ISLAMABAD: The World Bank has estimated that unaccounted for gas (UFG) will exceed 10 per cent during the current fiscal year and has expressed serious concern over widespread tampering with the domestic gas meter which can be easily done, only with a screwdriver.
As part of the Rs50 billion efficiency improvement programme for Pakistan’s gas sector, an aide memoir of the World Bank reported to the government that the UFG had been on the rise for over 10 years. “The cost of UFG has risen even faster, whether based on cost of domestic gas production or the value of imported petroleum products that could have been saved if all the UFG was available for consumption.”
After visiting gas metering plants and repair shops, a recent mission of the World Bank said: “Tampering with domestic gas meters appears to be widespread and is reasonably easy to undertake, requiring only a screwdriver.”
It suggested improved design with the use of non-removable screws for the meter and for the indexing assembly which records gas flows.
The bank said that a significant number of one type of meter used for domestic customers under-measured the gas passing through. “In worst cases, the meter registers none or very little of gas passing through it.”
Although the results available were derived from only three per cent of the domestic meters used by the Sui Southern Gas Company (SSGC), the indication was that meter error could account for as much as a quarter of the total UFG of the company.
By contrast in 2010 when the UFG was first discussed with the bank, this was as low as negligible.
“If the severity of the meter problem is confirmed, SSGC may have to import residential meters in addition to fully utilising the available capacity in its metering plant in order to roll out new meters at the necessary pace,” the World Bank said.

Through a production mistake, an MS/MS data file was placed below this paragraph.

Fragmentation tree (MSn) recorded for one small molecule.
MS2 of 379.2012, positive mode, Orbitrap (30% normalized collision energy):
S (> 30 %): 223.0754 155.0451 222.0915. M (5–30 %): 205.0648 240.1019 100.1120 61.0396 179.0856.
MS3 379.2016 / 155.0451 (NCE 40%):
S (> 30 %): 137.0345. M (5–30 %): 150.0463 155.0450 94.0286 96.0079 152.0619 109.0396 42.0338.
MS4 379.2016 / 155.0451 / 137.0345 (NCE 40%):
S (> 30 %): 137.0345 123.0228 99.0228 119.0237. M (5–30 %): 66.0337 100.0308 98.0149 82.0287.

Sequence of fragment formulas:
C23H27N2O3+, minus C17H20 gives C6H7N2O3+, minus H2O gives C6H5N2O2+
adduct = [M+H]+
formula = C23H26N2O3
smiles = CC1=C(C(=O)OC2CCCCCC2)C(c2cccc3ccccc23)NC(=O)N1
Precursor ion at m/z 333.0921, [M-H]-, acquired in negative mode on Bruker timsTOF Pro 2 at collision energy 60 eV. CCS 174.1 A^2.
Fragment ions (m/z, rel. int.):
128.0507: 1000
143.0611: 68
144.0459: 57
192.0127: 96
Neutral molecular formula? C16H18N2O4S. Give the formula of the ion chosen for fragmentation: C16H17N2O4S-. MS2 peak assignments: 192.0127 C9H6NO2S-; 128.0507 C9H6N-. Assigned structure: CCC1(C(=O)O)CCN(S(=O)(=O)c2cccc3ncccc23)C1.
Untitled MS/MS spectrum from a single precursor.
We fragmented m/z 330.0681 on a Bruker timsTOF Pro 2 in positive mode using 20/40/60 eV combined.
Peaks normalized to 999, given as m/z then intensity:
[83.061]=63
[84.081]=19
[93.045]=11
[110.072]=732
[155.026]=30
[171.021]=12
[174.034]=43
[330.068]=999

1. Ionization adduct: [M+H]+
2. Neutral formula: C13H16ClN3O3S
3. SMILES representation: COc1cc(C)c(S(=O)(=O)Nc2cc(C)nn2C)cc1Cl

While working on segmentation of various household and gas network areas into about 400 segments, the bank also proposed strategies involving complete pipeline replacement or repair, complete meter replacement, calibration of a substantial portion of old meters to add to the UFG understanding and testing of new technologies for trenching, pipeline repairs, etc.
The bank appreciated that the SSGC had already established 74 segments, including 53 in Karachi, eight in interior Sindh and 13 in Balochistan, and had already isolated segments in which UFG was shockingly high, often well over 30 per cent, allowing the company to proceed with further segmentation.
It reported that the effect of system pressure on leakage was more substantial than previously considered and in locations where high system pressures were necessary to maintain supply in winter, the increased leakage associated with the increased pressure might account for much of the increased UFG during winter months. This was more relevant to Quetta which has the highest UFG in SSGC’s network, so the need for reducing gas pressures in such areas.
On top of that, the bank found that while the theft portion of gas was likely lower than many observers seemed to believe, it was nevertheless clearly a severe problem. It emphasised that by eradicating theft, gas companies would demonstrably practise good governance and let consumers know that gas theft would not be tolerated.
The World Bank has asked the SSGC to commit to the target of meeting international standards on gas losses which meant that “the renovated segments would have less than one per cent UFG and have no need for pressure management”.
The bank also proposed to start a pilot project for replacing inefficient residential consumer appliances with modern, efficient ones, or more likely a programme to retrofit parts to residential stoves that would increase thermal efficiency and impact gas consumption on a larger scale and more immediately. “The potential for energy saving is large, and could be of magnitude of almost 10 billion cubic feet per year for cook stoves only in SSGC’s service area,” the bank said.